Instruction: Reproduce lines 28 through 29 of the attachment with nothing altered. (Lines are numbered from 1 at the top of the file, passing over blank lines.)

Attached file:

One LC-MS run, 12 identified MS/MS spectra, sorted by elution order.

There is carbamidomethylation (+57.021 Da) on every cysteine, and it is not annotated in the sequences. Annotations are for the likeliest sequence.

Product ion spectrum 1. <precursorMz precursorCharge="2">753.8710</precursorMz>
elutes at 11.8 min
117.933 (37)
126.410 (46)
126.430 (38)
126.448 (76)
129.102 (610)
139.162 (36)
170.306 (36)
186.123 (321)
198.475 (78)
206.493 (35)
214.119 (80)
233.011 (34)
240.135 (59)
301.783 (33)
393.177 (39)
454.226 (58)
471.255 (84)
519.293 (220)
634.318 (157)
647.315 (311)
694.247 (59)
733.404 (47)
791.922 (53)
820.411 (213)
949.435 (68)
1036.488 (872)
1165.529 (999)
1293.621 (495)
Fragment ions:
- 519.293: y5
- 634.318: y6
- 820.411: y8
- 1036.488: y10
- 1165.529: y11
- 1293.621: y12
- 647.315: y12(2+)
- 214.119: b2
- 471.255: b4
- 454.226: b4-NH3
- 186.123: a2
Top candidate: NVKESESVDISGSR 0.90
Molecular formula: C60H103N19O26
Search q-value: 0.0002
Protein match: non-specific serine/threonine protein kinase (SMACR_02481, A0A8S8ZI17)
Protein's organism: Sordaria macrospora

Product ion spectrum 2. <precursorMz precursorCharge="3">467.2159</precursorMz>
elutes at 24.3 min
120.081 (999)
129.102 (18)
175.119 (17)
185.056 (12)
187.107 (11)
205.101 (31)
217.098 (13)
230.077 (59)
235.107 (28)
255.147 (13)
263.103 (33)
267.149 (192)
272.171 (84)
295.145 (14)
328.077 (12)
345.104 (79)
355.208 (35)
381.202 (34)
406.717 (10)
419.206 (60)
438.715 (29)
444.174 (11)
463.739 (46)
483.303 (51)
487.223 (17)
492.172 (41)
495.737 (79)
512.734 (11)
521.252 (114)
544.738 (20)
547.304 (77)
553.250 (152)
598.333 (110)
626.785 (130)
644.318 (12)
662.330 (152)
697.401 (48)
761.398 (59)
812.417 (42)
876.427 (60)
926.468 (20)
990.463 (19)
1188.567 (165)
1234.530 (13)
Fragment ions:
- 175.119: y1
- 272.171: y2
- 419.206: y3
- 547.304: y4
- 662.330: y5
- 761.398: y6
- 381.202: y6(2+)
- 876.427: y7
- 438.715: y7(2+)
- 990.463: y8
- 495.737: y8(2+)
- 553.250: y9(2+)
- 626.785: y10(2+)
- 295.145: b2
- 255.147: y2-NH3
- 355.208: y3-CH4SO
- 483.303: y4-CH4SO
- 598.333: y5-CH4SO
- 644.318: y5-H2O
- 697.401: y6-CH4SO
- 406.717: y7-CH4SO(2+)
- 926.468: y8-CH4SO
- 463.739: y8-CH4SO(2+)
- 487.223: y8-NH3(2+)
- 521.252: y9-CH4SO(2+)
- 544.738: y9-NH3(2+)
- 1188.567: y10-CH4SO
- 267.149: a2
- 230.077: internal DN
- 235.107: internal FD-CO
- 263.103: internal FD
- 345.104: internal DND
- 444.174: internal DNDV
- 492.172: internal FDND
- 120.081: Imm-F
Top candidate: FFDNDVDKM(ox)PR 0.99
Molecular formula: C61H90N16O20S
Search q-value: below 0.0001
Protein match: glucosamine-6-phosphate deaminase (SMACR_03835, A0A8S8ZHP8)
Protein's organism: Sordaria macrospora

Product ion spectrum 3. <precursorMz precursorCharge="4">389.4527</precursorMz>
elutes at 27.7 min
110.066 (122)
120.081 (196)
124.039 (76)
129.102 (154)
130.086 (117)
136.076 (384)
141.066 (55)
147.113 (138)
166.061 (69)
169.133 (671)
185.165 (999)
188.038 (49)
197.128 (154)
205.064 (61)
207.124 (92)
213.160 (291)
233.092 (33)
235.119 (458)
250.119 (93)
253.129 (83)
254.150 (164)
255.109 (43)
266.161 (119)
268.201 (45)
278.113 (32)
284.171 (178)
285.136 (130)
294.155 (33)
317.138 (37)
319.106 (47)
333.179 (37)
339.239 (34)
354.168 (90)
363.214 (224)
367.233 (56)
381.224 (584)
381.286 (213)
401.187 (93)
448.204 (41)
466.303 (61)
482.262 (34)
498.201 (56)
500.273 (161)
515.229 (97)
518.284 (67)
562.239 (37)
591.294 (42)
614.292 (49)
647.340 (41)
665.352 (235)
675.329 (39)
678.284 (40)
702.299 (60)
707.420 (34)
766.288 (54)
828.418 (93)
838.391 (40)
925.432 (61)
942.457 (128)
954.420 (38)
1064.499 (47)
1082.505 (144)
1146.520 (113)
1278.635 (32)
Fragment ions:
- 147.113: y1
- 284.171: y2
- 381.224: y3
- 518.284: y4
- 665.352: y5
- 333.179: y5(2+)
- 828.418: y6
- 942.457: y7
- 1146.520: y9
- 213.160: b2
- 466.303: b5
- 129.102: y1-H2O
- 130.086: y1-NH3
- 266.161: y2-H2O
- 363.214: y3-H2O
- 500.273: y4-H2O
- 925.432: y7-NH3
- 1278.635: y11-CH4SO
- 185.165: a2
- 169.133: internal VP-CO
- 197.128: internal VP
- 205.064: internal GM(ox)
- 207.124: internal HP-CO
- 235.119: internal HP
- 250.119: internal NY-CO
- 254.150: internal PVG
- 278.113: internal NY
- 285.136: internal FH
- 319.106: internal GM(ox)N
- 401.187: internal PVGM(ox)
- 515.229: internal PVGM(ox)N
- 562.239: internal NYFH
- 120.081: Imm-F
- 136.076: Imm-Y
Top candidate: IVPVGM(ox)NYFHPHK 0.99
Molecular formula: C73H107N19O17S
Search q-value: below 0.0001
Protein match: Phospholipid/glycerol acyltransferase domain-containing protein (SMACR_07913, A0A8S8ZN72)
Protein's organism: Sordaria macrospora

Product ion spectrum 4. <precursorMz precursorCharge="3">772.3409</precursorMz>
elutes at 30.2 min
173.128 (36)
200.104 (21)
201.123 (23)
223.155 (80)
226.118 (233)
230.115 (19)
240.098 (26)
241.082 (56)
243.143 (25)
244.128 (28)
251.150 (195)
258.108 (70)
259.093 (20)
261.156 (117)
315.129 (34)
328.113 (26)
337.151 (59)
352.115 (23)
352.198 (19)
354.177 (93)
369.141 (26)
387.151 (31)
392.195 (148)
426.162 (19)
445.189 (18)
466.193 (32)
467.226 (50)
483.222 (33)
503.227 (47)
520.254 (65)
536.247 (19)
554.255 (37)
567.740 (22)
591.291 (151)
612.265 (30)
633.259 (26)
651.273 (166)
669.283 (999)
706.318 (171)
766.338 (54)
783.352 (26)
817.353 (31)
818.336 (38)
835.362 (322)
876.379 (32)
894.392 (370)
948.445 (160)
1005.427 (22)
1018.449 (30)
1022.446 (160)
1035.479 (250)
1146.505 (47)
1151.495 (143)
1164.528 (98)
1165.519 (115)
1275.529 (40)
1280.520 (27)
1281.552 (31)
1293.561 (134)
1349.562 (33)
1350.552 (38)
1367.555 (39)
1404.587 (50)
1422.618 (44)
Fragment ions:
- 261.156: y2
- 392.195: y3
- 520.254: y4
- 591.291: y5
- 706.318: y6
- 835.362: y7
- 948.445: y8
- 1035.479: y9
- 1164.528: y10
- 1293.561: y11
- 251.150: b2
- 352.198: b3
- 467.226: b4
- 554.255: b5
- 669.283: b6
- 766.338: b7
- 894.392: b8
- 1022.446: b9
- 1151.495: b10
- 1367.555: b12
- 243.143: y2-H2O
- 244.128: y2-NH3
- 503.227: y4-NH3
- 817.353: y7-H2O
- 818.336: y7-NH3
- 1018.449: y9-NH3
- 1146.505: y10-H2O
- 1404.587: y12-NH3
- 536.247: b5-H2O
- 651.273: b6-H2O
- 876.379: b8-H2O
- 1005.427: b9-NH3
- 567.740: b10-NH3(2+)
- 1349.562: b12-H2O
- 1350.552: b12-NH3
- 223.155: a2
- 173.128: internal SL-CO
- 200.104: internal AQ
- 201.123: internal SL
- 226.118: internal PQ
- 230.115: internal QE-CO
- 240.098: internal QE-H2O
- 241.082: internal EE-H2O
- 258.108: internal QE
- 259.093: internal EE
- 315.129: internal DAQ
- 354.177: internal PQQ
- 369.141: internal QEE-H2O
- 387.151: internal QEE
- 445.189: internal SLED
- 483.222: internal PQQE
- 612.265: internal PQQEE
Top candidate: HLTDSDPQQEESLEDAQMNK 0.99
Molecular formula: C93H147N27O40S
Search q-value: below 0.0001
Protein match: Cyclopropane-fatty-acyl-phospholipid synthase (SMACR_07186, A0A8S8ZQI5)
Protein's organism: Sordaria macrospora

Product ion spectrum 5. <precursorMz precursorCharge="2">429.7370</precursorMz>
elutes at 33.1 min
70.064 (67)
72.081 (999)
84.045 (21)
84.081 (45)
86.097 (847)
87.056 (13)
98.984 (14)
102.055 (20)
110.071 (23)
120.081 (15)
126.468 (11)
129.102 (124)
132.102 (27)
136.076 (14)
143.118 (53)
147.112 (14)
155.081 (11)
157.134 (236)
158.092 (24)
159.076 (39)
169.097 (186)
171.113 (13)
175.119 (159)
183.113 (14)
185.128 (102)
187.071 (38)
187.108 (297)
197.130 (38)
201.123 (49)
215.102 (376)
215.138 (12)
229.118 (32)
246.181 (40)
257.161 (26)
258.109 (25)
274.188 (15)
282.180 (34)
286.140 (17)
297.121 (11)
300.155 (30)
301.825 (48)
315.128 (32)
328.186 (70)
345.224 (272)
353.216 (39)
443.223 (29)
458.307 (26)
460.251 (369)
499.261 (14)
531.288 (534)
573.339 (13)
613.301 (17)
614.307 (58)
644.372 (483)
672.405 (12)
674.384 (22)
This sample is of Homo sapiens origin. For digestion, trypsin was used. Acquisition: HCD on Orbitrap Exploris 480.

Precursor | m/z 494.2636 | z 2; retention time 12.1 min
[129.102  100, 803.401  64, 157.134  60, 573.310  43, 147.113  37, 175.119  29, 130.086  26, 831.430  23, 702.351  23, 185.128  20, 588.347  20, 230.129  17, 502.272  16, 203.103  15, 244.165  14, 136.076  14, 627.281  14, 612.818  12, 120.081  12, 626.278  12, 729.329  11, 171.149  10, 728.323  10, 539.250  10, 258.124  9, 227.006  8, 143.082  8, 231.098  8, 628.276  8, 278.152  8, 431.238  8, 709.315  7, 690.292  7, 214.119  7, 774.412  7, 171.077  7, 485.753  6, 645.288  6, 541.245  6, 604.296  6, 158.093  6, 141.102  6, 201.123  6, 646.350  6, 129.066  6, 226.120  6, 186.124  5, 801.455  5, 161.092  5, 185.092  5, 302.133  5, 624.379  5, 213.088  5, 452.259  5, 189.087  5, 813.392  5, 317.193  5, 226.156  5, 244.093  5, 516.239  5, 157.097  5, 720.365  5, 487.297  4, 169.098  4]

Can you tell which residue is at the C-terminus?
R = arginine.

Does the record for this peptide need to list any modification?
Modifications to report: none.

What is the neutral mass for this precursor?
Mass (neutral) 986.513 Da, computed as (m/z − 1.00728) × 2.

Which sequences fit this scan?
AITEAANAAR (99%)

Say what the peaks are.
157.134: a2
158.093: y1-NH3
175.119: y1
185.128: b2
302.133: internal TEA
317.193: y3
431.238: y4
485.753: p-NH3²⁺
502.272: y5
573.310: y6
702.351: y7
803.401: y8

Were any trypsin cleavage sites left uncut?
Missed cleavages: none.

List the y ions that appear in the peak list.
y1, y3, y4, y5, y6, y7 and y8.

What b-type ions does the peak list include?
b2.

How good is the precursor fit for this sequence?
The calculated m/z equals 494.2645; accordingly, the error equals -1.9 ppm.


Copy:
820.411 (213)
949.435 (68)